"Realistically, a five percent increase over five years would have given us an opportunity to address this [exiting China] with some intelligence and methodology," Dardano told POWDER. "But now we have a gun to our heads, and we're really scrambling."
If the tariffs are approved this fall, the short-term challenges are even more daunting. Dardano says that sales to outdoors shops for the 2018-2019 season were inked last February, based on current prices. With these sales already set, the company would have to absorb the 25 percent duty increase in order to bring those products into the U.S., something Dardano says is neither feasible nor reasonable because it exceeds Hestra's profit line. "That would put us out of business," he says. Hestra's plan is to air freight everything out of its China factories before the tariff is passed, basically rushing to beat the buzzer.
"It's going to dramatically affect U.S. consumers. It's not only gloves; it's helmets and backpacks—the cost of participation is going to escalate. We're already challenged in getting more people to experience skiing and get on snow. It's a very expensive investment to begin with." –Dino Dardano, Hestra USA
Ultimately, Dardano says Hestra's hands are tied, and that the cost of this tariff would have to be passed down to customers. One of their most popular gloves, the Heli, which currently retails for $145, would be bumped up to $181.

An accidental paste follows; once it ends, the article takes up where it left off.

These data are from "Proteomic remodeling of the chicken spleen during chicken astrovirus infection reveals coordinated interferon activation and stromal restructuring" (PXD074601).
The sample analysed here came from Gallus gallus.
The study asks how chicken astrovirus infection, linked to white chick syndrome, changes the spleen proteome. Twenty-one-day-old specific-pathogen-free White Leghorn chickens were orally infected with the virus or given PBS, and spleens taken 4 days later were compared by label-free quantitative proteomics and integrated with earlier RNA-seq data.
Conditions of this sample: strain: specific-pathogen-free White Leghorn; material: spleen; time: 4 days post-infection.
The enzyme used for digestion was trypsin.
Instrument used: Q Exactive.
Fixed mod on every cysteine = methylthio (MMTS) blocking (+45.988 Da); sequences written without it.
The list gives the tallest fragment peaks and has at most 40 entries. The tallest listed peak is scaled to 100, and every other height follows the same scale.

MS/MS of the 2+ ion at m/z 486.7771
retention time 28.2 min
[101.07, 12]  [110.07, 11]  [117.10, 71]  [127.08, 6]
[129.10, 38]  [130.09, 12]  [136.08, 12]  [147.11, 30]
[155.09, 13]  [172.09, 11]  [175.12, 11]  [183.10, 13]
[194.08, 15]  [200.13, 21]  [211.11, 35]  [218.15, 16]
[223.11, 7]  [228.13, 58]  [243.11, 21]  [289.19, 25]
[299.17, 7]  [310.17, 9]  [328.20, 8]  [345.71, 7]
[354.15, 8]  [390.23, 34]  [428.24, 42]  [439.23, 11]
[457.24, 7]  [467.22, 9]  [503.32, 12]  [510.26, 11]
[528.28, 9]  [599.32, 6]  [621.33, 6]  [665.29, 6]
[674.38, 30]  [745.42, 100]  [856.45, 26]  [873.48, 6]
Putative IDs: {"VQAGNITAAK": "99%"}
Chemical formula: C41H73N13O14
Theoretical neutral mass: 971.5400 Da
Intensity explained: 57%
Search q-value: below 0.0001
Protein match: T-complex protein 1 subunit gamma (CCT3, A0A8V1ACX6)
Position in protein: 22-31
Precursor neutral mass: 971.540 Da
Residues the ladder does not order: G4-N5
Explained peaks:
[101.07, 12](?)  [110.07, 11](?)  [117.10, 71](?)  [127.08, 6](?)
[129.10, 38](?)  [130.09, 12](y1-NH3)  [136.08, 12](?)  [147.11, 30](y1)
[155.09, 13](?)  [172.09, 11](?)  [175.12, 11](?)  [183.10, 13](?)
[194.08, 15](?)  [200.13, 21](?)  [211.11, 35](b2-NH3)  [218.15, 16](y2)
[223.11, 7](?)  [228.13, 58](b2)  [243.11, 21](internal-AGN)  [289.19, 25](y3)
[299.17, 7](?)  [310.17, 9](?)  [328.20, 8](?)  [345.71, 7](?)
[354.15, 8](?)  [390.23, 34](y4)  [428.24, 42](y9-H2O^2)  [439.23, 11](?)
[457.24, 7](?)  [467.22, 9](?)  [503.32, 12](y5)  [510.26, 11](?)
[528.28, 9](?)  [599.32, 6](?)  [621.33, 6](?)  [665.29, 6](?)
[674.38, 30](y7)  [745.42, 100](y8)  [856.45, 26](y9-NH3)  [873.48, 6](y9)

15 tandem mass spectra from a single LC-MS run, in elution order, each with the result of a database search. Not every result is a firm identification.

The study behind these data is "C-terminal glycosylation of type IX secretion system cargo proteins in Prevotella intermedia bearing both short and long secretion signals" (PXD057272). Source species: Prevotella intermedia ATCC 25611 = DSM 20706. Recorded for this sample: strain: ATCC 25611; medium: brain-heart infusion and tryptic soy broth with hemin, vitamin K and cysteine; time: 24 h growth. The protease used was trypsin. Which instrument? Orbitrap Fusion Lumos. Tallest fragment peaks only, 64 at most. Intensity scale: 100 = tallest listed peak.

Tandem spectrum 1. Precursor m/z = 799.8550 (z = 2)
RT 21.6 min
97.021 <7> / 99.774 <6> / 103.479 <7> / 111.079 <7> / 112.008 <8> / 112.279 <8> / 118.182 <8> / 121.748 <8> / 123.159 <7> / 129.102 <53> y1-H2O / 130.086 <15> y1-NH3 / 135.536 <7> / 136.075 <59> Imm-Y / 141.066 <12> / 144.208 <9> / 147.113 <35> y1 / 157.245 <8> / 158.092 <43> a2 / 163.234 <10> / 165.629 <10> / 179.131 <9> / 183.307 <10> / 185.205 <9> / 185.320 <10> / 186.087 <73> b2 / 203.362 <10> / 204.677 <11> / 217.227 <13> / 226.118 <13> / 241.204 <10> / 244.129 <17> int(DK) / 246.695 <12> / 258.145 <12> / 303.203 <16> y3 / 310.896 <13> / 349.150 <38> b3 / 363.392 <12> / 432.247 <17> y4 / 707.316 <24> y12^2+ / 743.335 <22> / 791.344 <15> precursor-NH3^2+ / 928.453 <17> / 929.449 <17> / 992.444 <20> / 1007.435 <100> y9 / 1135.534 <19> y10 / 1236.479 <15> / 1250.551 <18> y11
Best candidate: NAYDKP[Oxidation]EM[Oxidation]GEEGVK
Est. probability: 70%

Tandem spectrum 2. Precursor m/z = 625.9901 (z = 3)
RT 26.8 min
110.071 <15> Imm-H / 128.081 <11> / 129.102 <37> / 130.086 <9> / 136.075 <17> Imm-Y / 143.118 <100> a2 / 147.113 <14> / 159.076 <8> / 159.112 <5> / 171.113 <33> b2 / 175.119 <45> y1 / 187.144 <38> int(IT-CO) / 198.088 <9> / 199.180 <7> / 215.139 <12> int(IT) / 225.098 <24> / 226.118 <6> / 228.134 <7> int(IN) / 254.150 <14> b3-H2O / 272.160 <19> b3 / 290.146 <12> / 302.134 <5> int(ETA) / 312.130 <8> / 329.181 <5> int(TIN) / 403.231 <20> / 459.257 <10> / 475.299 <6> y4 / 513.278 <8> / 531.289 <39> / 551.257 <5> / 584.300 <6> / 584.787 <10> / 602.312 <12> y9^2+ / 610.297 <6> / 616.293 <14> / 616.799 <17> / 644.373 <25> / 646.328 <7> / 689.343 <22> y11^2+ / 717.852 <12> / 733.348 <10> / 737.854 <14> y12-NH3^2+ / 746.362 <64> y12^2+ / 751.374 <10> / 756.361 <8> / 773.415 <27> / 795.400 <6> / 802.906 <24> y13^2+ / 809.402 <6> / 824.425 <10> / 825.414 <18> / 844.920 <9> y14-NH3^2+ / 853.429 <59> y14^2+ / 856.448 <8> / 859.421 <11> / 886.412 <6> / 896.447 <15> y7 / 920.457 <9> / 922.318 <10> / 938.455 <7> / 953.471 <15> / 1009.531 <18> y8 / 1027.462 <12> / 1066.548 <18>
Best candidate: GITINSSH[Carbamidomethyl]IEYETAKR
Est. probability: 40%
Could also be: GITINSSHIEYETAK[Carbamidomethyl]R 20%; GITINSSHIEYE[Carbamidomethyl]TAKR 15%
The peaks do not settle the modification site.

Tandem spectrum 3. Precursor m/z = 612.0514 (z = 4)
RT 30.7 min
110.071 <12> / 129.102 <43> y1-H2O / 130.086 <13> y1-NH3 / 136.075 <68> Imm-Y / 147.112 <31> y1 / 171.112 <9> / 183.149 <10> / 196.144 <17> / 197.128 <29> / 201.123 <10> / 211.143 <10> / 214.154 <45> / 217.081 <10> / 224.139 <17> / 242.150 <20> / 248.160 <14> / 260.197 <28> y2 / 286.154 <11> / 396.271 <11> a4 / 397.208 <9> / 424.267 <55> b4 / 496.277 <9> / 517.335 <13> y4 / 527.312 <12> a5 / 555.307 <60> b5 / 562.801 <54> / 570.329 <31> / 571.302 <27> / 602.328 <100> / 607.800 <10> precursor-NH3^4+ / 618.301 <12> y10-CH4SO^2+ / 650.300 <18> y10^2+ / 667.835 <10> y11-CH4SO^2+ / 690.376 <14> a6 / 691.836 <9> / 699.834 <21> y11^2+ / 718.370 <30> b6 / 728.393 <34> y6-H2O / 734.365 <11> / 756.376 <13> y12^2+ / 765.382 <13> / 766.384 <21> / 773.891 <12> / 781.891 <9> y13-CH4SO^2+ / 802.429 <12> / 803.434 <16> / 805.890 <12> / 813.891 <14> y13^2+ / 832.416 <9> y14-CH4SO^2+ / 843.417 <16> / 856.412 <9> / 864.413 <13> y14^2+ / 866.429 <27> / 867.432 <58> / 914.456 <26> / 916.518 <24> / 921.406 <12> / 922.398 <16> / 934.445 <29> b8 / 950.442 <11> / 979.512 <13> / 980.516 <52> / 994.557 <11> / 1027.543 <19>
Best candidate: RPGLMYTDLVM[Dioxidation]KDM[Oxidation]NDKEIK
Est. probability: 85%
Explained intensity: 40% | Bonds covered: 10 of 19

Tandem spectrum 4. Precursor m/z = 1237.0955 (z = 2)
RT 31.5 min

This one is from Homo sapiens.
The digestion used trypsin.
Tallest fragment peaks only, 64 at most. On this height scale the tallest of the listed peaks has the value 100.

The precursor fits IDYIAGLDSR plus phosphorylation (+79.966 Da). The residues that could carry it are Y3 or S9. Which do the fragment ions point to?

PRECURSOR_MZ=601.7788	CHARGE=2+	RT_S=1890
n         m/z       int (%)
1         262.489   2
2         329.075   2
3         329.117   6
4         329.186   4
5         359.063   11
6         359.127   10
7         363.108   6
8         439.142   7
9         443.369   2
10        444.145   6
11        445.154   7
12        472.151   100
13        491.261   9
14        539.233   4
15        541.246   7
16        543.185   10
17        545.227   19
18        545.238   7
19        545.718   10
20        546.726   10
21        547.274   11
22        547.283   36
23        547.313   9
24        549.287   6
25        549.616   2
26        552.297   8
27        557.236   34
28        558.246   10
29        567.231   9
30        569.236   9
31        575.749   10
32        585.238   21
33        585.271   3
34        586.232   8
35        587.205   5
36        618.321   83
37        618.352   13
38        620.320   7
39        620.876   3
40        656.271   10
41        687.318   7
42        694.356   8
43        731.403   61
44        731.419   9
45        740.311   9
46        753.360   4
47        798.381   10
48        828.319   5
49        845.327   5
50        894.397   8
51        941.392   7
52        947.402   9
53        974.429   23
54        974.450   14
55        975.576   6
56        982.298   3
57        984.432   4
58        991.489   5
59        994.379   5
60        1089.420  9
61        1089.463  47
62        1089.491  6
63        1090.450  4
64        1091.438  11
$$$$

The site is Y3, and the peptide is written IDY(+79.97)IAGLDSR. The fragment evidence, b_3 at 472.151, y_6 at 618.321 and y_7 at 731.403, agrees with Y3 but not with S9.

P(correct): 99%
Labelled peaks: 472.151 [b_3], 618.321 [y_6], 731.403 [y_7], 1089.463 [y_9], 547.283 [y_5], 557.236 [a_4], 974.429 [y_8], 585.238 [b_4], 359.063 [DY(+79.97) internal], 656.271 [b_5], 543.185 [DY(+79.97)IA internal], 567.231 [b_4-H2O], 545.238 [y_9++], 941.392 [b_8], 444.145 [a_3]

"It's going to dramatically affect U.S. consumers," Dardano says. "It's not only gloves; it's helmets and backpacks—the cost of participation is going to escalate. We're already challenged in getting more people to experience skiing and get on snow. It's a very expensive investment to begin with."
In addition to the looming business challenges, it seems like Dardano is deeply frustrated with the lack of transparency in the process.
"Why ski gloves? Why knit hats? It's beyond me," he says. "This is my personal opinion, but Trump is trying to get China to the table to address much bigger issues. Now we're a chip in that big game… [the tariffs] are a negotiation tool. We got sucked in."
Dardano, Sargent, and others in the industry hope that the United States Trade Representative will take note of their testimonies and move to exempt winter sports goods from the proposed tariff. If the Trump administration ignores these cries, heritage outdoors brands like Hestra may become casualties in the president's trade war.